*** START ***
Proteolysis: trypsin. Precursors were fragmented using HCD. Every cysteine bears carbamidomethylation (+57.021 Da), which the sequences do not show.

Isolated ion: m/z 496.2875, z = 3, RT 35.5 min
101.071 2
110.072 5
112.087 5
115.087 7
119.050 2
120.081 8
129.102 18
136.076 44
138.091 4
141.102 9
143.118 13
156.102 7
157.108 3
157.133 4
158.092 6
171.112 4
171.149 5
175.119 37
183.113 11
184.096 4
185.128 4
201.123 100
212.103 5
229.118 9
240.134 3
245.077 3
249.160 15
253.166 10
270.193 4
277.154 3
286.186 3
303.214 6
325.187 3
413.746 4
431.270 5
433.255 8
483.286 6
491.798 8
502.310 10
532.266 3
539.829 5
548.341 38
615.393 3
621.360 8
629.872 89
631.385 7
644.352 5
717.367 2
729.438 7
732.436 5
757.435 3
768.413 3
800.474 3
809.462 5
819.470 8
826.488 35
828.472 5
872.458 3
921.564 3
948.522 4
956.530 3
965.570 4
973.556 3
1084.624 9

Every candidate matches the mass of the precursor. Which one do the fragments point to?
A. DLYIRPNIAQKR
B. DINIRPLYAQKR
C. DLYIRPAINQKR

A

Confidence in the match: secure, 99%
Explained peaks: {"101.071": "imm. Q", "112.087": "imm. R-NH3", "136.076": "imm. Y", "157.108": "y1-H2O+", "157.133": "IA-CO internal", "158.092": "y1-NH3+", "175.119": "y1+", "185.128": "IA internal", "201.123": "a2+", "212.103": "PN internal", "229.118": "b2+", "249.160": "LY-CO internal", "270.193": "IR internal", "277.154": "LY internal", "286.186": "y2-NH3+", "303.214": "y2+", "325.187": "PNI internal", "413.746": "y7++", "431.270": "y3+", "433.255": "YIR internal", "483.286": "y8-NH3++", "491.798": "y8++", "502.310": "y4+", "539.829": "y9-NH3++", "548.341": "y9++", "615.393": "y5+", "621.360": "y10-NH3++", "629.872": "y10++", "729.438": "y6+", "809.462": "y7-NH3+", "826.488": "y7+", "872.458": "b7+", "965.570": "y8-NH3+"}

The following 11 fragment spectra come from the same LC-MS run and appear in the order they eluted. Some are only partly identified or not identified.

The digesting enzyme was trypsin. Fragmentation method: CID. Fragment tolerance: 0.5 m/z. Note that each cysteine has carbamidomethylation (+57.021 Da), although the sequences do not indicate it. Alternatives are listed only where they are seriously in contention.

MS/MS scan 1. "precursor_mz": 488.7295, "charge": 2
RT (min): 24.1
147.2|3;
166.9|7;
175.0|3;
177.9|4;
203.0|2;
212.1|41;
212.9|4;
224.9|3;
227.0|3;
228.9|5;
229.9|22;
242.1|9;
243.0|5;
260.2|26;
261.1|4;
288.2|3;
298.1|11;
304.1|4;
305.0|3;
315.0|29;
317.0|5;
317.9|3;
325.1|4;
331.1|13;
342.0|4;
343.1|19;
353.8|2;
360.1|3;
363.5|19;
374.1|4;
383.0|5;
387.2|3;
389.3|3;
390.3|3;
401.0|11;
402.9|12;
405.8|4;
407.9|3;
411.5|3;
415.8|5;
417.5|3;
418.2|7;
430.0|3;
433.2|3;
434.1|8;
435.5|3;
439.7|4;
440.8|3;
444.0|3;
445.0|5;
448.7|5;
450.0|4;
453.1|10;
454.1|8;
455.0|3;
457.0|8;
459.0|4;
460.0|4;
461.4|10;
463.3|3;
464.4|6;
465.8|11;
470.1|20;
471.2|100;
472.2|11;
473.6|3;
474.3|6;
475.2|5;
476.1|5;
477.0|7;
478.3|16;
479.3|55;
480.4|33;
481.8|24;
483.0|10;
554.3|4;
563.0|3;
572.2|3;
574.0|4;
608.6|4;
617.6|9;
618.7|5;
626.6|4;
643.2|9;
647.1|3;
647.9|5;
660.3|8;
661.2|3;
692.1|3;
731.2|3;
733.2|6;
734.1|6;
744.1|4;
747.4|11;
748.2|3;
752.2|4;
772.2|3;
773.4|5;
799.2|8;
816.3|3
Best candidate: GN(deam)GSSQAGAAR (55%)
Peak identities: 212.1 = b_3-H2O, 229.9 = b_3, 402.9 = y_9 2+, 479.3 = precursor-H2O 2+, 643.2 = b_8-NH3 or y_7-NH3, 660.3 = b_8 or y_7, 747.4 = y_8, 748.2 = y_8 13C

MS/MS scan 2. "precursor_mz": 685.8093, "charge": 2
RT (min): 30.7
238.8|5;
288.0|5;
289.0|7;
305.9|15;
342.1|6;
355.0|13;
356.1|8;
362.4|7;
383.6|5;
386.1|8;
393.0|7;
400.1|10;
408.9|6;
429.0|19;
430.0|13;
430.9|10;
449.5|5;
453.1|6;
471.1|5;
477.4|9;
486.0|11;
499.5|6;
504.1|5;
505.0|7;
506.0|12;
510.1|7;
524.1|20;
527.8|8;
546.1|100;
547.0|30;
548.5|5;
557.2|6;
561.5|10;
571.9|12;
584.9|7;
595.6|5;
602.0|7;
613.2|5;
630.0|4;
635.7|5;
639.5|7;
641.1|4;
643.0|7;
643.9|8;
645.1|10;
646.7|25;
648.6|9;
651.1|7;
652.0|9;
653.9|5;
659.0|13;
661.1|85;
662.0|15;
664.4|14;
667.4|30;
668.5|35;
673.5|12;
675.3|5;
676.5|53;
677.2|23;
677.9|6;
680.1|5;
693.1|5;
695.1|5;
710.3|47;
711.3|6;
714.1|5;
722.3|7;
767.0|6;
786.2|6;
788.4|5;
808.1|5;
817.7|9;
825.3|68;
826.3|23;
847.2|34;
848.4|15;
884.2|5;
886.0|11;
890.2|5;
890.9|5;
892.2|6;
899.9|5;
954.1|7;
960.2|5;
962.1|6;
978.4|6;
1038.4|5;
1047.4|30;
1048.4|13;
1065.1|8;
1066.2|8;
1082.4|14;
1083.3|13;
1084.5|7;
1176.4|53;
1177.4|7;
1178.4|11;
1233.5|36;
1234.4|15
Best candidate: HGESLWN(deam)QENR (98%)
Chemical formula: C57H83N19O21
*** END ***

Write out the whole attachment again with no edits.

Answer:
Proteolysis: trypsin. Precursors were fragmented using HCD. Every cysteine bears carbamidomethylation (+57.021 Da), which the sequences do not show.

Isolated ion: m/z 496.2875, z = 3, RT 35.5 min
101.071 2
110.072 5
112.087 5
115.087 7
119.050 2
120.081 8
129.102 18
136.076 44
138.091 4
141.102 9
143.118 13
156.102 7
157.108 3
157.133 4
158.092 6
171.112 4
171.149 5
175.119 37
183.113 11
184.096 4
185.128 4
201.123 100
212.103 5
229.118 9
240.134 3
245.077 3
249.160 15
253.166 10
270.193 4
277.154 3
286.186 3
303.214 6
325.187 3
413.746 4
431.270 5
433.255 8
483.286 6
491.798 8
502.310 10
532.266 3
539.829 5
548.341 38
615.393 3
621.360 8
629.872 89
631.385 7
644.352 5
717.367 2
729.438 7
732.436 5
757.435 3
768.413 3
800.474 3
809.462 5
819.470 8
826.488 35
828.472 5
872.458 3
921.564 3
948.522 4
956.530 3
965.570 4
973.556 3
1084.624 9

Every candidate matches the mass of the precursor. Which one do the fragments point to?
A. DLYIRPNIAQKR
B. DINIRPLYAQKR
C. DLYIRPAINQKR

A

Confidence in the match: secure, 99%
Explained peaks: {"101.071": "imm. Q", "112.087": "imm. R-NH3", "136.076": "imm. Y", "157.108": "y1-H2O+", "157.133": "IA-CO internal", "158.092": "y1-NH3+", "175.119": "y1+", "185.128": "IA internal", "201.123": "a2+", "212.103": "PN internal", "229.118": "b2+", "249.160": "LY-CO internal", "270.193": "IR internal", "277.154": "LY internal", "286.186": "y2-NH3+", "303.214": "y2+", "325.187": "PNI internal", "413.746": "y7++", "431.270": "y3+", "433.255": "YIR internal", "483.286": "y8-NH3++", "491.798": "y8++", "502.310": "y4+", "539.829": "y9-NH3++", "548.341": "y9++", "615.393": "y5+", "621.360": "y10-NH3++", "629.872": "y10++", "729.438": "y6+", "809.462": "y7-NH3+", "826.488": "y7+", "872.458": "b7+", "965.570": "y8-NH3+"}

The following 11 fragment spectra come from the same LC-MS run and appear in the order they eluted. Some are only partly identified or not identified.

The digesting enzyme was trypsin. Fragmentation method: CID. Fragment tolerance: 0.5 m/z. Note that each cysteine has carbamidomethylation (+57.021 Da), although the sequences do not indicate it. Alternatives are listed only where they are seriously in contention.

MS/MS scan 1. "precursor_mz": 488.7295, "charge": 2
RT (min): 24.1
147.2|3;
166.9|7;
175.0|3;
177.9|4;
203.0|2;
212.1|41;
212.9|4;
224.9|3;
227.0|3;
228.9|5;
229.9|22;
242.1|9;
243.0|5;
260.2|26;
261.1|4;
288.2|3;
298.1|11;
304.1|4;
305.0|3;
315.0|29;
317.0|5;
317.9|3;
325.1|4;
331.1|13;
342.0|4;
343.1|19;
353.8|2;
360.1|3;
363.5|19;
374.1|4;
383.0|5;
387.2|3;
389.3|3;
390.3|3;
401.0|11;
402.9|12;
405.8|4;
407.9|3;
411.5|3;
415.8|5;
417.5|3;
418.2|7;
430.0|3;
433.2|3;
434.1|8;
435.5|3;
439.7|4;
440.8|3;
444.0|3;
445.0|5;
448.7|5;
450.0|4;
453.1|10;
454.1|8;
455.0|3;
457.0|8;
459.0|4;
460.0|4;
461.4|10;
463.3|3;
464.4|6;
465.8|11;
470.1|20;
471.2|100;
472.2|11;
473.6|3;
474.3|6;
475.2|5;
476.1|5;
477.0|7;
478.3|16;
479.3|55;
480.4|33;
481.8|24;
483.0|10;
554.3|4;
563.0|3;
572.2|3;
574.0|4;
608.6|4;
617.6|9;
618.7|5;
626.6|4;
643.2|9;
647.1|3;
647.9|5;
660.3|8;
661.2|3;
692.1|3;
731.2|3;
733.2|6;
734.1|6;
744.1|4;
747.4|11;
748.2|3;
752.2|4;
772.2|3;
773.4|5;
799.2|8;
816.3|3
Best candidate: GN(deam)GSSQAGAAR (55%)
Peak identities: 212.1 = b_3-H2O, 229.9 = b_3, 402.9 = y_9 2+, 479.3 = precursor-H2O 2+, 643.2 = b_8-NH3 or y_7-NH3, 660.3 = b_8 or y_7, 747.4 = y_8, 748.2 = y_8 13C

MS/MS scan 2. "precursor_mz": 685.8093, "charge": 2
RT (min): 30.7
238.8|5;
288.0|5;
289.0|7;
305.9|15;
342.1|6;
355.0|13;
356.1|8;
362.4|7;
383.6|5;
386.1|8;
393.0|7;
400.1|10;
408.9|6;
429.0|19;
430.0|13;
430.9|10;
449.5|5;
453.1|6;
471.1|5;
477.4|9;
486.0|11;
499.5|6;
504.1|5;
505.0|7;
506.0|12;
510.1|7;
524.1|20;
527.8|8;
546.1|100;
547.0|30;
548.5|5;
557.2|6;
561.5|10;
571.9|12;
584.9|7;
595.6|5;
602.0|7;
613.2|5;
630.0|4;
635.7|5;
639.5|7;
641.1|4;
643.0|7;
643.9|8;
645.1|10;
646.7|25;
648.6|9;
651.1|7;
652.0|9;
653.9|5;
659.0|13;
661.1|85;
662.0|15;
664.4|14;
667.4|30;
668.5|35;
673.5|12;
675.3|5;
676.5|53;
677.2|23;
677.9|6;
680.1|5;
693.1|5;
695.1|5;
710.3|47;
711.3|6;
714.1|5;
722.3|7;
767.0|6;
786.2|6;
788.4|5;
808.1|5;
817.7|9;
825.3|68;
826.3|23;
847.2|34;
848.4|15;
884.2|5;
886.0|11;
890.2|5;
890.9|5;
892.2|6;
899.9|5;
954.1|7;
960.2|5;
962.1|6;
978.4|6;
1038.4|5;
1047.4|30;
1048.4|13;
1065.1|8;
1066.2|8;
1082.4|14;
1083.3|13;
1084.5|7;
1176.4|53;
1177.4|7;
1178.4|11;
1233.5|36;
1234.4|15
Best candidate: HGESLWN(deam)QENR (98%)
Chemical formula: C57H83N19O21